It has taken a while to understand why this topic seems difficult to respond to, yet impossible for me to ignore. My first instinct looking at the theme was, “I can’t do this; it’s too painful.” But after thinking about it more, I realize that I’ve actually been doing the work of Elul for the past 13 months, just under a different title, for the work of Elul and grief are strikingly similar. Surely, the sudden, unexpected death of my husband and the father of our four children last summer qualifies as an experience ripe for radical transformation.
Transforming from the inside out and the outside in is the essence of my work these days and nights, and can only be accomplished with a combination of deliberate effort and staying open to what is. Every moment has been, and continues to be, an opportunity to transform through the lens of my grief.
It’s difficult for me to separate the themes of the season’s liturgy, invoking the questions of who will live and who will die in a given year, with the season’s spiritual process of teshuvah, or heshbon hanefesh. So applying these concepts to the unimaginable, my husband’s sudden death, seems too painful to conceive. How do you do teshuvah as it relates to him, and to us, when our life together abruptly ended, leaving so many unanswered questions and so much unfinished work? As time passes, I hope this will take on a different tone. Last year’s Elul was too close to my husband’s death to be anything but surreal. Yet this year also seems painful to observe, but in a different way, having just recently passed through all the one-year markers.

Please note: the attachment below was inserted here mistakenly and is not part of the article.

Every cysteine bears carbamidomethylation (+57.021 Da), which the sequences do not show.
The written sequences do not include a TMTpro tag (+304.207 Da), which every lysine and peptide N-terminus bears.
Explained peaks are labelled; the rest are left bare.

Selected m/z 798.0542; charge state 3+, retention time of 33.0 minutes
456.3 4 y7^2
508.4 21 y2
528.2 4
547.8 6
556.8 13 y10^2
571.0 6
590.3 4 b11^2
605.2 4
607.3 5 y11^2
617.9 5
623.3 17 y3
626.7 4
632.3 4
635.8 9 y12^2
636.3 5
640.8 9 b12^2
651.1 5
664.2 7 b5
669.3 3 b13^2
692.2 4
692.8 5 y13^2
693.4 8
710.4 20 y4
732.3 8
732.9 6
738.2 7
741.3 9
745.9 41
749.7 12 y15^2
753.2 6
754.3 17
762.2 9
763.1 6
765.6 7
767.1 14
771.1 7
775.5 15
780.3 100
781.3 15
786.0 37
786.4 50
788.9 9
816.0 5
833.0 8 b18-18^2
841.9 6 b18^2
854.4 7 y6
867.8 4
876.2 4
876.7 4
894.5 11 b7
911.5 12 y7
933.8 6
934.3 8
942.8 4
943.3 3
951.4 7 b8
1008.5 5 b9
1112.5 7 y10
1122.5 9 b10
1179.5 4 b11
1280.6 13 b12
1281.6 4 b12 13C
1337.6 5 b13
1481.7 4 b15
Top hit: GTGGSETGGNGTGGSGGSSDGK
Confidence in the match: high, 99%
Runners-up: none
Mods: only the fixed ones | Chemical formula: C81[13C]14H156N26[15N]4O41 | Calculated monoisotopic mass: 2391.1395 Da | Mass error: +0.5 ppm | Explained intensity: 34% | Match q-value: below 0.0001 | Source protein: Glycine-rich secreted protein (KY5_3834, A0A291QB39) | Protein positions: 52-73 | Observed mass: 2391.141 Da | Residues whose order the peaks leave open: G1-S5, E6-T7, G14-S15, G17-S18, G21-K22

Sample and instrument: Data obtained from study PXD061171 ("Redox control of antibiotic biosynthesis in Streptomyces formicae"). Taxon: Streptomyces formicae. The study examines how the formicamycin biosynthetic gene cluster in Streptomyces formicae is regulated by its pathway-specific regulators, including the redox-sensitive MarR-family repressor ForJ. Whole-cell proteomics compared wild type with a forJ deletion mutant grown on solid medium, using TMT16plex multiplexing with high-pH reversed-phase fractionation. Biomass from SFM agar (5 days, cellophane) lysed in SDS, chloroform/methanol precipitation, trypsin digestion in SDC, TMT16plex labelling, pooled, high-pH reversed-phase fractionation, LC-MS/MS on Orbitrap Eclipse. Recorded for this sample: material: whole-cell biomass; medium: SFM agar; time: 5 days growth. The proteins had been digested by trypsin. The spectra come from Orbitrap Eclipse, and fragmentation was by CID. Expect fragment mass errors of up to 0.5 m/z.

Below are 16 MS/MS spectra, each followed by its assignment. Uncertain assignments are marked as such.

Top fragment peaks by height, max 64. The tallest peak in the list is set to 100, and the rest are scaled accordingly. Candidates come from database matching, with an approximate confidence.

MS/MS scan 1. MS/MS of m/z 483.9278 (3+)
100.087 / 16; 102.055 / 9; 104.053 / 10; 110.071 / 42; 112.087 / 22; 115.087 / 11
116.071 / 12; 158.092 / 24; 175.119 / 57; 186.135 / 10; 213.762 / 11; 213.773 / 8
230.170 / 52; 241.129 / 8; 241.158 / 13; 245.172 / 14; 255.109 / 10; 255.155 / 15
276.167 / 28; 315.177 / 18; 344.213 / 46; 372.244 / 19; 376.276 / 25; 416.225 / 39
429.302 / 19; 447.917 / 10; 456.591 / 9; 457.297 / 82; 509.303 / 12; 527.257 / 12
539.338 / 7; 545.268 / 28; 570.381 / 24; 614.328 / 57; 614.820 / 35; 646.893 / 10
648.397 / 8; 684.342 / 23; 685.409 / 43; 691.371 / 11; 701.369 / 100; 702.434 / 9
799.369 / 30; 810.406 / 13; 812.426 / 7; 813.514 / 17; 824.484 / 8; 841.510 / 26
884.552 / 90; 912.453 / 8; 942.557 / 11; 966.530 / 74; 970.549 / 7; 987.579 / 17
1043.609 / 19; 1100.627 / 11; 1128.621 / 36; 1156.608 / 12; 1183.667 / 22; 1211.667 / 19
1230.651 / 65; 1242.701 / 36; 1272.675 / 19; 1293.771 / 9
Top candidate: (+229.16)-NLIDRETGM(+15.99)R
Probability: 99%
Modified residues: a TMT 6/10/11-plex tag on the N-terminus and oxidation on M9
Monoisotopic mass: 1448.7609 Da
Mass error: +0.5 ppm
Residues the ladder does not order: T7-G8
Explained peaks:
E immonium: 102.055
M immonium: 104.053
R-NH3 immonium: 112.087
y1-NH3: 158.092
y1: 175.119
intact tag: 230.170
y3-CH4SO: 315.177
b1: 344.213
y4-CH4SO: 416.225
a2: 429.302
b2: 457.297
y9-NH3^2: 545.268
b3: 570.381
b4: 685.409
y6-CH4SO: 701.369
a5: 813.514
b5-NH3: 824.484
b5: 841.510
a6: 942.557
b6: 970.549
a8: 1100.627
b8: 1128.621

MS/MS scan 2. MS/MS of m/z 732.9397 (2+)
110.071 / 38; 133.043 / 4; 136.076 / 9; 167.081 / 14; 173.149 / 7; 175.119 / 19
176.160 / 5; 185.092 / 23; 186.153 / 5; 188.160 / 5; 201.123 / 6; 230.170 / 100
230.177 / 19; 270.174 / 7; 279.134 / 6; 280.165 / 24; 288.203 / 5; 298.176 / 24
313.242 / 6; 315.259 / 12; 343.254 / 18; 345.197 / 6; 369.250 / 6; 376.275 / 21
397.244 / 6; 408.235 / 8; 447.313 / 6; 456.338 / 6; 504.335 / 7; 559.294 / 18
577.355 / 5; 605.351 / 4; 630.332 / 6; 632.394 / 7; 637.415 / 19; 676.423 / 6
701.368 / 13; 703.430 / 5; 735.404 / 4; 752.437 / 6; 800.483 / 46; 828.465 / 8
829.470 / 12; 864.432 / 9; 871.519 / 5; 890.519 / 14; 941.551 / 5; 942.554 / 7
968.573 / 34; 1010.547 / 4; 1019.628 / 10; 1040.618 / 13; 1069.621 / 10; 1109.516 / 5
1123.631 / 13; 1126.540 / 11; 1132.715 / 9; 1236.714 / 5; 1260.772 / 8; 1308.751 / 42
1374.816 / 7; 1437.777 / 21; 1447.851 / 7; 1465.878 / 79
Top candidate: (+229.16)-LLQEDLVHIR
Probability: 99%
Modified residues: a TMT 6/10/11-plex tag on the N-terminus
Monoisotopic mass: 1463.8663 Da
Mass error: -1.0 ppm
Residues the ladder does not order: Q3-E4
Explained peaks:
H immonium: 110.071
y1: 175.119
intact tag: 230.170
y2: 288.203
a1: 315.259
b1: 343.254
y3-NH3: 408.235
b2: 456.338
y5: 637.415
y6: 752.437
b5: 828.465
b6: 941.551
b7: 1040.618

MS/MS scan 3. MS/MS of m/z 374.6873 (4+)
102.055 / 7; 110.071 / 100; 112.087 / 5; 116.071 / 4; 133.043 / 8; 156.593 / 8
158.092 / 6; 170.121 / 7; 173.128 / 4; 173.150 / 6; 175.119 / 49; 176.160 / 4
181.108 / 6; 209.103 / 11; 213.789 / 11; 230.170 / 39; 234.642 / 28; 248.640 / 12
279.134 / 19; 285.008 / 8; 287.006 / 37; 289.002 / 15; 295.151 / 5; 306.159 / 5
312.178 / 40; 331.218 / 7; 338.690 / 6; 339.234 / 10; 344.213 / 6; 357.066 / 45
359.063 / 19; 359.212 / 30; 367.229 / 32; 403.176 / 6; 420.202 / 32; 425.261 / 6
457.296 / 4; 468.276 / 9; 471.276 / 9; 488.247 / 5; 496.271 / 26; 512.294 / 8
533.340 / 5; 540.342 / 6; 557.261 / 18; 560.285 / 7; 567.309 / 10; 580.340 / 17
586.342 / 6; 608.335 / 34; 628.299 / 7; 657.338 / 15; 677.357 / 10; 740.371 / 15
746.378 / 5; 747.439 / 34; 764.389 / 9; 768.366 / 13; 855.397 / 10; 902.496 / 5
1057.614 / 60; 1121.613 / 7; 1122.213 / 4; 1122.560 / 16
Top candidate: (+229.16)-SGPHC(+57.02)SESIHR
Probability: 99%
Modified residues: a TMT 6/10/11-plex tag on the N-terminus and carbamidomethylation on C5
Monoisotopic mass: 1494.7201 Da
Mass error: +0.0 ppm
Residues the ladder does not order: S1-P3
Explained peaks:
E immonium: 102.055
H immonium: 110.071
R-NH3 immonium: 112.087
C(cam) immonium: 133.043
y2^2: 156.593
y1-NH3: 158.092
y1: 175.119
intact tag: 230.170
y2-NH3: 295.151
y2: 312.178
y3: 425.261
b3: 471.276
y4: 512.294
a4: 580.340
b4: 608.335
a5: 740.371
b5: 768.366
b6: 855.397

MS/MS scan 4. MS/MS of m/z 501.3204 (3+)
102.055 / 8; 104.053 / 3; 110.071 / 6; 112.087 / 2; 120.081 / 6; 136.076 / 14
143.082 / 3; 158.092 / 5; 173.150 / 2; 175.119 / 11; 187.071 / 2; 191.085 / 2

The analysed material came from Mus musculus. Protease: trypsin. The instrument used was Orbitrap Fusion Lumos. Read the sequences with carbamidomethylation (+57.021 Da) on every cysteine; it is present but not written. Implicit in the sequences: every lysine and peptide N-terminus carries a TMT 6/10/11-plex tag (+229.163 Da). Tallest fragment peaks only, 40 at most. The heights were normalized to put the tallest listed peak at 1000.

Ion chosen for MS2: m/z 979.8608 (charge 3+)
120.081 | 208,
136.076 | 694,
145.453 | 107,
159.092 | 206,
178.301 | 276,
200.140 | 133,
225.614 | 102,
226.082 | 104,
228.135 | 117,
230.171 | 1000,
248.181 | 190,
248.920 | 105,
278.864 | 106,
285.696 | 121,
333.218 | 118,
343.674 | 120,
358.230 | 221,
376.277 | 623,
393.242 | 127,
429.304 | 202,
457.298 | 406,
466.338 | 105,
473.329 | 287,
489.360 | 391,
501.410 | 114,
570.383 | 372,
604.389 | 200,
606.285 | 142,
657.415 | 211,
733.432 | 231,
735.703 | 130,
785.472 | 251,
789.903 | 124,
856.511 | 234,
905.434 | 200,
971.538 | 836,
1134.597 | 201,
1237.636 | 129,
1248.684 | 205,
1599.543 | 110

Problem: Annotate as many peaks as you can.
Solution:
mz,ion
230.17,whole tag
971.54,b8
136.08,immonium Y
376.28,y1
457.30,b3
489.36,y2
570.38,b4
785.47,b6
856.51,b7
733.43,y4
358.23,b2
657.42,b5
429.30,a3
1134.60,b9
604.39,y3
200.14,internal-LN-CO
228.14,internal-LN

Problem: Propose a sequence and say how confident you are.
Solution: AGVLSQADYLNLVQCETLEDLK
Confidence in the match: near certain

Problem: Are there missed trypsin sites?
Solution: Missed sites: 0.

The lesson seems to me that, as the years go by, and as the months of Elul come and go, there will always be new levels of teshuvah to be done. Even when a relationship might technically end, it remains dynamic, with new levels of teshuvah revealing themselves in ways that didn’t seem possible the year before. There will be repentance. There will be an accounting of the soul. There will be an opportunity to return to our authentic selves. I am grateful to BJ for helping me to better access our religion, which has, in turn, enabled me to do the work of ongoing transformation with increasing insight and a deeper connection to Jewish tradition.